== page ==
Ghassemi sees the take-up of technologies like VoIP happening for the larger SMEs. "As these businesses look to renew their infrastructure, which typically happens every four to five years, they’re starting to buy technology that is IP-enabled. The natural progression is to put it to use where the business can benefit from it."
VoIP offers cost benefits where business expenditure on the more expensive end of telecommunications is high, such as those with multiple offices, a mobile workforce, or a high volume of international phone calls. Before the dot-com crash, hosted internet applications were popular but left many businesses high and dry when the companies running them closed their doors overnight. With the general shakeout in the marketplace, hosted solutions are returning and they offer SMEs significant savings by removing the need for large up-front expenditure in software, replacing it with a per-seat per-month fee structure.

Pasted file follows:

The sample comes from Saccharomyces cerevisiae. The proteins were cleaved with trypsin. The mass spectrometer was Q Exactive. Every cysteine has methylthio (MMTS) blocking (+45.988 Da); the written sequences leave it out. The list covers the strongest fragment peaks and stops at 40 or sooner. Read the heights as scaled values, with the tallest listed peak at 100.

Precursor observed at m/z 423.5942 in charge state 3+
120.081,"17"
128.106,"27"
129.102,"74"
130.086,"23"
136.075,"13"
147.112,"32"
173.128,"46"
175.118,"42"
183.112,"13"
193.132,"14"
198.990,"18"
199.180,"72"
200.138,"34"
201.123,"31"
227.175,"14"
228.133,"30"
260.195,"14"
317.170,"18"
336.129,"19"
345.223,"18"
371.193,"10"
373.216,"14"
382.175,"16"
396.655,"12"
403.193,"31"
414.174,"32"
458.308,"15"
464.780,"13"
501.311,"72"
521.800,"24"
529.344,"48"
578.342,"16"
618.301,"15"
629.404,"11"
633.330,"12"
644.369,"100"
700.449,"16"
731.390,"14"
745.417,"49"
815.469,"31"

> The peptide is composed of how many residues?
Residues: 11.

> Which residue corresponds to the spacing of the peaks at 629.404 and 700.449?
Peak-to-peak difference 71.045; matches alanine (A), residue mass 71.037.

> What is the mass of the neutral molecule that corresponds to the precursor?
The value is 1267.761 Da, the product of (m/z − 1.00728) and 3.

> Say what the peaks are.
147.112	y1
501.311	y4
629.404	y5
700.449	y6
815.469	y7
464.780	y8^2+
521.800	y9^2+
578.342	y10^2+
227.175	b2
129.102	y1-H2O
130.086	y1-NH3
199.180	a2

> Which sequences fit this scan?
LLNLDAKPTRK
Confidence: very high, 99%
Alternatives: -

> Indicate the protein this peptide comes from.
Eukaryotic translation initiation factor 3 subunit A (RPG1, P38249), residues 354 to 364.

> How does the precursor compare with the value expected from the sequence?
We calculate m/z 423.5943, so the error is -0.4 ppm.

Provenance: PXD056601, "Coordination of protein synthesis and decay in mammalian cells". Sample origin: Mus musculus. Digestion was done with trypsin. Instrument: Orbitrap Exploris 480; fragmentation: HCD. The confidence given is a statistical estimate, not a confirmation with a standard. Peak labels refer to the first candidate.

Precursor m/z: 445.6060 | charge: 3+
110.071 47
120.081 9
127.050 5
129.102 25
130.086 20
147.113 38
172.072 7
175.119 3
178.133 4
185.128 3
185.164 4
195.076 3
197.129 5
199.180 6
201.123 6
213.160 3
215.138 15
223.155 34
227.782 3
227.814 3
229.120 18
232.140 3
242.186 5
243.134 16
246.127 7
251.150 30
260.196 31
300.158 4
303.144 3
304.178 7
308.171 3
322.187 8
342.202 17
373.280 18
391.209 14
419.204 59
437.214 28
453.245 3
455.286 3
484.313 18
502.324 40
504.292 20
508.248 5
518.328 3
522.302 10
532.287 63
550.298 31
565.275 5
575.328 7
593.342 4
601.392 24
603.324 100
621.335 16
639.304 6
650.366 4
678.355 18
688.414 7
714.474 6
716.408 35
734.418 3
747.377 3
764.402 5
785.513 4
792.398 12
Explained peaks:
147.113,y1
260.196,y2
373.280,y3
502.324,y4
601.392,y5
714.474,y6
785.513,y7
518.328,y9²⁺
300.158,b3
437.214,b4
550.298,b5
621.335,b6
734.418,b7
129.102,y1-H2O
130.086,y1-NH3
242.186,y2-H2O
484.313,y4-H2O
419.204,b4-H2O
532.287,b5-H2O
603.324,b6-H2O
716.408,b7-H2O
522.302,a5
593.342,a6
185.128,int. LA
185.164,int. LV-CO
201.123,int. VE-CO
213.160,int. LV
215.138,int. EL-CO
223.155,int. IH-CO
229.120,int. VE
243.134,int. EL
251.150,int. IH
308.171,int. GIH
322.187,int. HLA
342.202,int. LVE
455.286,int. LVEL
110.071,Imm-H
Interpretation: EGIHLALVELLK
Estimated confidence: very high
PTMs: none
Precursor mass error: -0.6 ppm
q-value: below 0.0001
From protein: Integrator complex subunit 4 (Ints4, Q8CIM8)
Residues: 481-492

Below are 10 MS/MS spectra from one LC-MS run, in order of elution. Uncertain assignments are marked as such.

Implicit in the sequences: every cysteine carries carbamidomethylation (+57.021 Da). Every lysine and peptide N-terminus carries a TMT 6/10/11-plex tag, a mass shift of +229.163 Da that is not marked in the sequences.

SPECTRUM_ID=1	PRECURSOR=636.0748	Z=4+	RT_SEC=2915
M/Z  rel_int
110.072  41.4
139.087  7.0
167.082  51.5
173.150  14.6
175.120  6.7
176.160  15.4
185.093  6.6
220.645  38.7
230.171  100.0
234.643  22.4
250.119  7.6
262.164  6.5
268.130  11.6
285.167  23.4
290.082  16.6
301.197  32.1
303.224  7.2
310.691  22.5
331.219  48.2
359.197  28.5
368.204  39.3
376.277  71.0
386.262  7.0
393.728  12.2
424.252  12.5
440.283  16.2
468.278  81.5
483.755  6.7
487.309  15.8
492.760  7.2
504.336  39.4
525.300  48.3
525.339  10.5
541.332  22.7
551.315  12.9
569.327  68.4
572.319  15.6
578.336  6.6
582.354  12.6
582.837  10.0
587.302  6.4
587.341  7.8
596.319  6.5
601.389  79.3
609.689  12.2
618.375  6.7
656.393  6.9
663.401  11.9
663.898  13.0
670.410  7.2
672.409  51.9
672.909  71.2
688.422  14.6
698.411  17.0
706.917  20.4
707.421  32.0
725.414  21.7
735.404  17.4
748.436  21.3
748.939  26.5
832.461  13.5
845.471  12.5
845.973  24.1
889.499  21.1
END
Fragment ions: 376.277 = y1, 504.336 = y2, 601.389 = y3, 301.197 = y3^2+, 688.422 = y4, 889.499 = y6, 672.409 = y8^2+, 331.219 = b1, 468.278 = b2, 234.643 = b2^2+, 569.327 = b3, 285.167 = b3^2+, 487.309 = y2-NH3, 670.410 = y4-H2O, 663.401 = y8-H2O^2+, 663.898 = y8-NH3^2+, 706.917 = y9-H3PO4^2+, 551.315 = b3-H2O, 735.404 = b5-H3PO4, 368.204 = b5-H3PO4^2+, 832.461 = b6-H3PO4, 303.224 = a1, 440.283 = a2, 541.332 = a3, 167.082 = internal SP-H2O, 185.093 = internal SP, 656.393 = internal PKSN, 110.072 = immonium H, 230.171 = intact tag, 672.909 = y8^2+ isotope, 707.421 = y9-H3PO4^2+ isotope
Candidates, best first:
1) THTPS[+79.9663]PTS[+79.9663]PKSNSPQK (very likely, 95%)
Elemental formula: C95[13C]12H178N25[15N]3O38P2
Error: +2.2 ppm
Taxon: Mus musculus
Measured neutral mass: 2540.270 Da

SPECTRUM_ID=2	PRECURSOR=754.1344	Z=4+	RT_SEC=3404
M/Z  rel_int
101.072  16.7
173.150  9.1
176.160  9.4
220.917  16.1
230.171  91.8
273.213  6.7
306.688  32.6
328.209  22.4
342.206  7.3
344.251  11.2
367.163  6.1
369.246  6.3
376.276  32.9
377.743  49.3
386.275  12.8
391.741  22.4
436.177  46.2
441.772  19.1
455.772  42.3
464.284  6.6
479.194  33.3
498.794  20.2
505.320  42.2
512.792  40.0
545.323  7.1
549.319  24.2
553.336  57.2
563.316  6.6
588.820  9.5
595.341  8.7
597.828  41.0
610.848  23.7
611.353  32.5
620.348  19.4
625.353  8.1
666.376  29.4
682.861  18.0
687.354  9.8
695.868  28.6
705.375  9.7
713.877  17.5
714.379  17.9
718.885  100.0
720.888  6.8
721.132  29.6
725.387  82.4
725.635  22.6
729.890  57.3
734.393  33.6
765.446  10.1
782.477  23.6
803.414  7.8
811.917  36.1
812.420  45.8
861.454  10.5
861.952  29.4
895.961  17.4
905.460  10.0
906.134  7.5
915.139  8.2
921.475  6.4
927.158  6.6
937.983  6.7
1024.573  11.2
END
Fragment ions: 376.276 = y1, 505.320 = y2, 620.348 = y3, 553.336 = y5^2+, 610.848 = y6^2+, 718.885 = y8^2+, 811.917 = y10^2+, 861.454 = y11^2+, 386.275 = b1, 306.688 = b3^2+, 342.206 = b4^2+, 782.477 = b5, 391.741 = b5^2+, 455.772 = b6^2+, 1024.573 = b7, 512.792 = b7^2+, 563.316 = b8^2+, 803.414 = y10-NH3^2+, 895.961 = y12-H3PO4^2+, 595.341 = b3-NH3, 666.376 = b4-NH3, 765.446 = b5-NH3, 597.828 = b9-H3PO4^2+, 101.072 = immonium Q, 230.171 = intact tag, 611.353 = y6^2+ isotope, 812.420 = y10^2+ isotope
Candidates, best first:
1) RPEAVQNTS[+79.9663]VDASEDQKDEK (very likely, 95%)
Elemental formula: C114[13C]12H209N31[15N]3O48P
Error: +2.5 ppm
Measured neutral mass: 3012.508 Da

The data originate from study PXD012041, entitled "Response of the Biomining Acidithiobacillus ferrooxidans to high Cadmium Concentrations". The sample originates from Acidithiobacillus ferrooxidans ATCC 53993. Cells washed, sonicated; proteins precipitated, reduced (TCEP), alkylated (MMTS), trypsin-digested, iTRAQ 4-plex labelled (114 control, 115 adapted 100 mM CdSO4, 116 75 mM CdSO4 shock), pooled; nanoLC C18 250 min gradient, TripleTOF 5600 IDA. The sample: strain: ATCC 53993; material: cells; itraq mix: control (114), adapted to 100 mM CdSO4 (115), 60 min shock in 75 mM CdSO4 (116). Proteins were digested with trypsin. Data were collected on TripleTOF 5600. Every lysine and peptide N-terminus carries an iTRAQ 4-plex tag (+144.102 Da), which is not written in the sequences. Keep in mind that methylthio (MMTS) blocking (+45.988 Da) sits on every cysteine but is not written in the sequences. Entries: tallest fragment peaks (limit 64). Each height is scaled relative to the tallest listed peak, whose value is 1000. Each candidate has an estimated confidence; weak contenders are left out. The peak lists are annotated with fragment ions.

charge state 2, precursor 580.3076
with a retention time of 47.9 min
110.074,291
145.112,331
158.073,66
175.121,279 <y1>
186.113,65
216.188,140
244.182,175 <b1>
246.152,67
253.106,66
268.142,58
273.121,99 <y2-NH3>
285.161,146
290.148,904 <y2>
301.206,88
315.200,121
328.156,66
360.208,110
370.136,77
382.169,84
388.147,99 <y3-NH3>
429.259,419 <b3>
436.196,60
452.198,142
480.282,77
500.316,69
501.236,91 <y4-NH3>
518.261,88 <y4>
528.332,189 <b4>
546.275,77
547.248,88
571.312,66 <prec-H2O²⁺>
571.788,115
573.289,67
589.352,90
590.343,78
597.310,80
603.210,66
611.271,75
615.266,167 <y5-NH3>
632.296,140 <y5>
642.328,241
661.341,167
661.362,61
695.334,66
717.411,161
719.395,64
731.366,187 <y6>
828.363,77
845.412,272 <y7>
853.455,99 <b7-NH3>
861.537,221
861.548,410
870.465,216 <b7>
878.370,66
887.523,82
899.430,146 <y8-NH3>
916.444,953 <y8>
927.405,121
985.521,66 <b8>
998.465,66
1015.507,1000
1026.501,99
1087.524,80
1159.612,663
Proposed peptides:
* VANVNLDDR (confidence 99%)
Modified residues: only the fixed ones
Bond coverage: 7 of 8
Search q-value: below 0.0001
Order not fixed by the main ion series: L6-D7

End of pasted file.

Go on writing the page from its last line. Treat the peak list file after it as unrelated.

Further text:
Another plus with these solutions is that they offer access from anywhere allowing a central point for a mobile workforce to function within. One of the surprise technologies gaining momentum is open source software. This software is freely available—the code for it is made available by its developers with an open invitation for others to add to it. The leading open source tool is the operating system Linux, and the line-up includes office tools and graphics and web creation software.
Fadaghi lists open source and hosted software as two of his picks for hot new technologies. "Developers are wrapping services around this free software and some of this will be of interest to SMEs, such as the open source based Sugar CRM software."
A benefit of open source software means users can get a good foundation program free of charge, allowing developers to add functionality to it, without the overhead of having to develop the entire program themselves.